With 55% ownership, The Toronto-Dominion Bank (TSE:TD) boasts of strong institutional backing
To get a sense of who is truly in control of The Toronto-Dominion Bank (TSE:TD), it is important to understand the ownership structure of the business. We can see that institutions own the lion's share in the company with 55% ownership. That is, the group stands to benefit the most if the stock rises (or lose the most if there is a downturn).
Since institutional have access to huge amounts of capital, their market moves tend to receive a lot of scrutiny by retail or individual investors. Hence, having a considerable amount of institutional money invested in a company is often regarded as a desirable trait.
Let's delve deeper into each type of owner of Toronto-Dominion Bank, beginning with the chart below.
View our latest analysis for Toronto-Dominion Bank
What Does The Institutional Ownership Tell Us About Toronto-Dominion Bank?
Institutions typically measure themselves against a benchmark when reporting to their own investors, so they often become more enthusiastic about a stock once it's included in a major index. We would expect most companies to have some institutions on the register, especially if they are growing.
We can see that Toronto-Dominion Bank does have institutional investors; and they hold a good portion of the company's stock. This suggests some credibility amongst professional investors. But we can't rely on that fact alone since institutions make bad investments sometimes, just like everyone does. If multiple institutions change their view on a stock at the same time, you could see the share price drop fast. It's therefore worth looking at Toronto-Dominion Bank's earnings history below. Of course, the future is what really matters.
Since institutional investors own more than half the issued stock, the board will likely have to pay attention to their preferences. We note that hedge funds don't have a meaningful investment in Toronto-Dominion Bank. Our data shows that BMO Asset Management Corp. is the largest shareholder with 4.4% of shares outstanding. With 4.2% and 3.6% of the shares outstanding respectively, Capital Research and Management Company and The Vanguard Group, Inc. are the second and third largest shareholders.
On studying our ownership data, we found that 25 of the top shareholders collectively own less than 50% of the share register, implying that no single individual has a majority interest.
Researching institutional ownership is a good way to gauge and filter a stock's expected performance. The same can be achieved by studying analyst sentiments. There are plenty of analysts covering the stock, so it might be worth seeing what they are forecasting, too.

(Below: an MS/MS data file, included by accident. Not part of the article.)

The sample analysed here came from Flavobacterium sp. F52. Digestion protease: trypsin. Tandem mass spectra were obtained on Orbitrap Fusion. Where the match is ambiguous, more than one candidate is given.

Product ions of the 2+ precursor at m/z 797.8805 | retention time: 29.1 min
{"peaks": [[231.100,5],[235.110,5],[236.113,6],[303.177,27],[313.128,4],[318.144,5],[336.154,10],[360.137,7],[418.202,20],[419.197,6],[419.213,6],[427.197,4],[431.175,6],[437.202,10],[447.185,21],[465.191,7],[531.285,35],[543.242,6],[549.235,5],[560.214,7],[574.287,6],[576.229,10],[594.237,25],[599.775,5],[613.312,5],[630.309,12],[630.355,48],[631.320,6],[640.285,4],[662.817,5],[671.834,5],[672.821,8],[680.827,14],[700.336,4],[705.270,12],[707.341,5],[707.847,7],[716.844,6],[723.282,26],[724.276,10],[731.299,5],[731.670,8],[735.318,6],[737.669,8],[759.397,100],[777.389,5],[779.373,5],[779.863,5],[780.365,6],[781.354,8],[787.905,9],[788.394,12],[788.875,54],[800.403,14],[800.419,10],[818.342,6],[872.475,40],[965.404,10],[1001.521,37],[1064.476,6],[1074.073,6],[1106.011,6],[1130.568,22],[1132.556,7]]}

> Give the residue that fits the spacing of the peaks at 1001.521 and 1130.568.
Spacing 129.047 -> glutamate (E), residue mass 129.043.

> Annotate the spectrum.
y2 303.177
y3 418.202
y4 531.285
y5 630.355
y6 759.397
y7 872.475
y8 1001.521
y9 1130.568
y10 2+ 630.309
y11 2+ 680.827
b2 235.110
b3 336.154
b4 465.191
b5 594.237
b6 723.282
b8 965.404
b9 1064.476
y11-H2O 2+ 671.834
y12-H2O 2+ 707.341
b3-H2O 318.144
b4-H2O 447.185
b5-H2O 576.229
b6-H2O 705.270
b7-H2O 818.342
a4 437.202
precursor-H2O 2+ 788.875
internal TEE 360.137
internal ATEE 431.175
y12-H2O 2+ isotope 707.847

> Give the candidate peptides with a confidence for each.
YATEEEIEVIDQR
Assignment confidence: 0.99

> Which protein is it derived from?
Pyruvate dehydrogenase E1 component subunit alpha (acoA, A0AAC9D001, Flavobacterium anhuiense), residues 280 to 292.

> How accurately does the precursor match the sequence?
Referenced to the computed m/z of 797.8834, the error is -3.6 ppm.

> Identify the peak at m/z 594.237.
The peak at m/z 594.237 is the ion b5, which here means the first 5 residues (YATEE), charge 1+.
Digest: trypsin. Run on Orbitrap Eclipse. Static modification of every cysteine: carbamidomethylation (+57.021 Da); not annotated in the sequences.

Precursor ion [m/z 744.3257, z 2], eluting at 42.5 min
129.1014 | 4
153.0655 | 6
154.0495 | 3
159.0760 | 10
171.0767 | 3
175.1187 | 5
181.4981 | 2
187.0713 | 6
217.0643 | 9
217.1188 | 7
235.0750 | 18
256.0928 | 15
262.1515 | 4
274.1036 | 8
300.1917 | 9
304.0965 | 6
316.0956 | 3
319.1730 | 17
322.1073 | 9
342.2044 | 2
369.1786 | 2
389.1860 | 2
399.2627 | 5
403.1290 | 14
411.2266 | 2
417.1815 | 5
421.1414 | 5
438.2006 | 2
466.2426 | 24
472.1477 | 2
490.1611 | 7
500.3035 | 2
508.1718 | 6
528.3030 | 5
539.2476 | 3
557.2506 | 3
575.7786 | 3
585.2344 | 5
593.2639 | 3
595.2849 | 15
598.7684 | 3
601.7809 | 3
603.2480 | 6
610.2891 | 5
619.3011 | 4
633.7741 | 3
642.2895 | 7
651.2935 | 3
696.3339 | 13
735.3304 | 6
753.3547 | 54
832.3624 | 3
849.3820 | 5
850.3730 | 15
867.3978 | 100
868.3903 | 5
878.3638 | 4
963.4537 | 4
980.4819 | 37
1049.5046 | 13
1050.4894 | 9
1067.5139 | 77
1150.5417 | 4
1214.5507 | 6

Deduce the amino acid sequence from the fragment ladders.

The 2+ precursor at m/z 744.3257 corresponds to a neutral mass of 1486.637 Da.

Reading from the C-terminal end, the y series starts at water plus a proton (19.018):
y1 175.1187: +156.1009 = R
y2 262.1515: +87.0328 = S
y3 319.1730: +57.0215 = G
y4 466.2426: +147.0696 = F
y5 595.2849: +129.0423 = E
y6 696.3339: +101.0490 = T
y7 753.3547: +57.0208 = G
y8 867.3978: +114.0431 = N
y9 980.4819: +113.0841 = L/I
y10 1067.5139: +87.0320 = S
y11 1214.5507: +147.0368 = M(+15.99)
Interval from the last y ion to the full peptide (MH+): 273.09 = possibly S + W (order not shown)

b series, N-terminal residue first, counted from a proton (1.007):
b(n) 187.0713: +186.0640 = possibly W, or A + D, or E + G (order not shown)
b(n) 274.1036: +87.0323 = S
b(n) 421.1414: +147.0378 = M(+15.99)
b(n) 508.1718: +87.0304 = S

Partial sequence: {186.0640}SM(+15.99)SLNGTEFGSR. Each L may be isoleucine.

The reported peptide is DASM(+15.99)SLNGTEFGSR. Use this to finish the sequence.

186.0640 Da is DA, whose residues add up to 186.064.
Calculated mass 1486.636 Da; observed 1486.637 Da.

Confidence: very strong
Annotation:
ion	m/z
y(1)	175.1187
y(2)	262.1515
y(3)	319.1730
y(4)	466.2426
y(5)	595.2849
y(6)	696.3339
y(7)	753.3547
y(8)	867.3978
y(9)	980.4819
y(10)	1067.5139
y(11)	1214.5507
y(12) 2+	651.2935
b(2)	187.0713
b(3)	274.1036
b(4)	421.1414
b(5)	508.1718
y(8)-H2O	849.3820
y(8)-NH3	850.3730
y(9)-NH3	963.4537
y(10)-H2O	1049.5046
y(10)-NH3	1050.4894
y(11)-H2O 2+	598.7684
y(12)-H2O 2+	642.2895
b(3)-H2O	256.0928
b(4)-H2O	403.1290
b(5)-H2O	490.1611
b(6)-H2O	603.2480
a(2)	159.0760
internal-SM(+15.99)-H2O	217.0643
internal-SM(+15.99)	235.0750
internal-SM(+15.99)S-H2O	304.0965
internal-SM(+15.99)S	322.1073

Insider Ownership Of Toronto-Dominion Bank
The definition of an insider can differ slightly between different countries, but members of the board of directors always count. Company management run the business, but the CEO will answer to the board, even if he or she is a member of it.
Most consider insider ownership a positive because it can indicate the board is well aligned with other shareholders. However, on some occasions too much power is concentrated within this group.
Our data suggests that insiders own under 1% of The Toronto-Dominion Bank in their own names. As it is a large company, we'd only expect insiders to own a small percentage of it. But it's worth noting that they own CA$222m worth of shares. It is good to see board members owning shares, but it might be worth checking if those insiders have been buying.
General Public Ownership
With a 45% ownership, the general public, mostly comprising of individual investors, have some degree of sway over Toronto-Dominion Bank. While this size of ownership may not be enough to sway a policy decision in their favour, they can still make a collective impact on company policies.
It's always worth thinking about the different groups who own shares in a company. But to understand Toronto-Dominion Bank better, we need to consider many other factors. Consider risks, for instance. Every company has them, and we've spotted 1 warning sign for Toronto-Dominion Bank you should know about.
Ultimately the future is most important. You can access this free report on analyst forecasts for the company.
NB: Figures in this article are calculated using data from the last twelve months, which refer to the 12-month period ending on the last date of the month the financial statement is dated. This may not be consistent with full year annual report figures.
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This article by Simply Wall St is general in nature. We provide commentary based on historical data and analyst forecasts only using an unbiased methodology and our articles are not intended to be financial advice. It does not constitute a recommendation to buy or sell any stock, and does not take account of your objectives, or your financial situation. We aim to bring you long-term focused analysis driven by fundamental data. Note that our analysis may not factor in the latest price-sensitive company announcements or qualitative material. Simply Wall St has no position in any stocks mentioned.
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